Learning recursive functions: A survey

Authors: Thomas Zeugmann and Sandra Zilles

Source: Theoretical Computer Science, Vol. 397, Issues 1-3, 2008, 4-56.
(Special Issue Forty Years of Inductive Inference: Dedicated to the 60th Birthday of Rolf Wiehagen)

Abstract. Studying the learnability of classes of recursive functions has attracted considerable interest for at least four decades. Starting with Gold's (1967) model of learning in the limit, many variations, modifications and extensions have been proposed. These models differ in some of the following: the mode of convergence, the requirements intermediate hypotheses have to fulfill, the set of allowed learning strategies, the source of information available to the learner during the learning process, the set of admissible hypothesis spaces, and the learning goals.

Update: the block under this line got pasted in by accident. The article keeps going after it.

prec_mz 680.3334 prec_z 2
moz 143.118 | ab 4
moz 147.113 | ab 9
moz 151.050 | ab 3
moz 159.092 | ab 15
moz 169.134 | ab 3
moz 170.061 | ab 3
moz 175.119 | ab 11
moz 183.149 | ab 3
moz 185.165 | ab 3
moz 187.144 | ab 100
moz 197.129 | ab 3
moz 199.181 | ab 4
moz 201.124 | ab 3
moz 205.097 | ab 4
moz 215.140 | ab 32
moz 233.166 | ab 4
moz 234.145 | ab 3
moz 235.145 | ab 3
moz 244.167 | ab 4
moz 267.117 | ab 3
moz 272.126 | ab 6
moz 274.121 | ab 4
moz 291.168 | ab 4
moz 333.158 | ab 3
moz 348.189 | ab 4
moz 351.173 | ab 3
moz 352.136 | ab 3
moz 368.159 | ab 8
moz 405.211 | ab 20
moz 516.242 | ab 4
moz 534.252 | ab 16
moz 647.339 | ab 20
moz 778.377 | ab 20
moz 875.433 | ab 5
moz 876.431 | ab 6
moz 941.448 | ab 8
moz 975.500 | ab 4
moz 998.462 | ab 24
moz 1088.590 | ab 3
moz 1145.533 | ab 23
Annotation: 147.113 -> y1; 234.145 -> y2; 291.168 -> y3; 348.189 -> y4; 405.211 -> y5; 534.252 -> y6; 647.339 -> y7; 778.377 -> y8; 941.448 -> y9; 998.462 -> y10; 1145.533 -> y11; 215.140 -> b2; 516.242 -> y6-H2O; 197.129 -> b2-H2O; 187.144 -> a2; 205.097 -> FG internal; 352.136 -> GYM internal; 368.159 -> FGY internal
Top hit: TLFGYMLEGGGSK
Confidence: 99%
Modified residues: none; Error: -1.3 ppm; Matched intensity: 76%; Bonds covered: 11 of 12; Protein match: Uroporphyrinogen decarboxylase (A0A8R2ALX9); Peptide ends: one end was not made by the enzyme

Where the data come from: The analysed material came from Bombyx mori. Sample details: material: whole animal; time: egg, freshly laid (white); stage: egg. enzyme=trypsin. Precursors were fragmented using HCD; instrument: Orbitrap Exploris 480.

A considerable amount of work done in this field has been devoted to the characterization of function classes that can be learned in a given model, the influence of natural, intuitive postulates on the resulting learning power, the incorporation of randomness into the learning process, the complexity of learning, among others.

On the occasion of Rolf Wiehagen's 60th birthday, the last four decades of research in that area are surveyed, with a special focus on Rolf Wiehagen's work, which has made him one of the most influential scientists in the theory of learning recursive functions.


Keywords: Inductive inference; Recursive functions; Recursion theory; Complexity theory; Computable numberings; Algorithmic learning


©Copyright 2008, Elsevier Science B.V.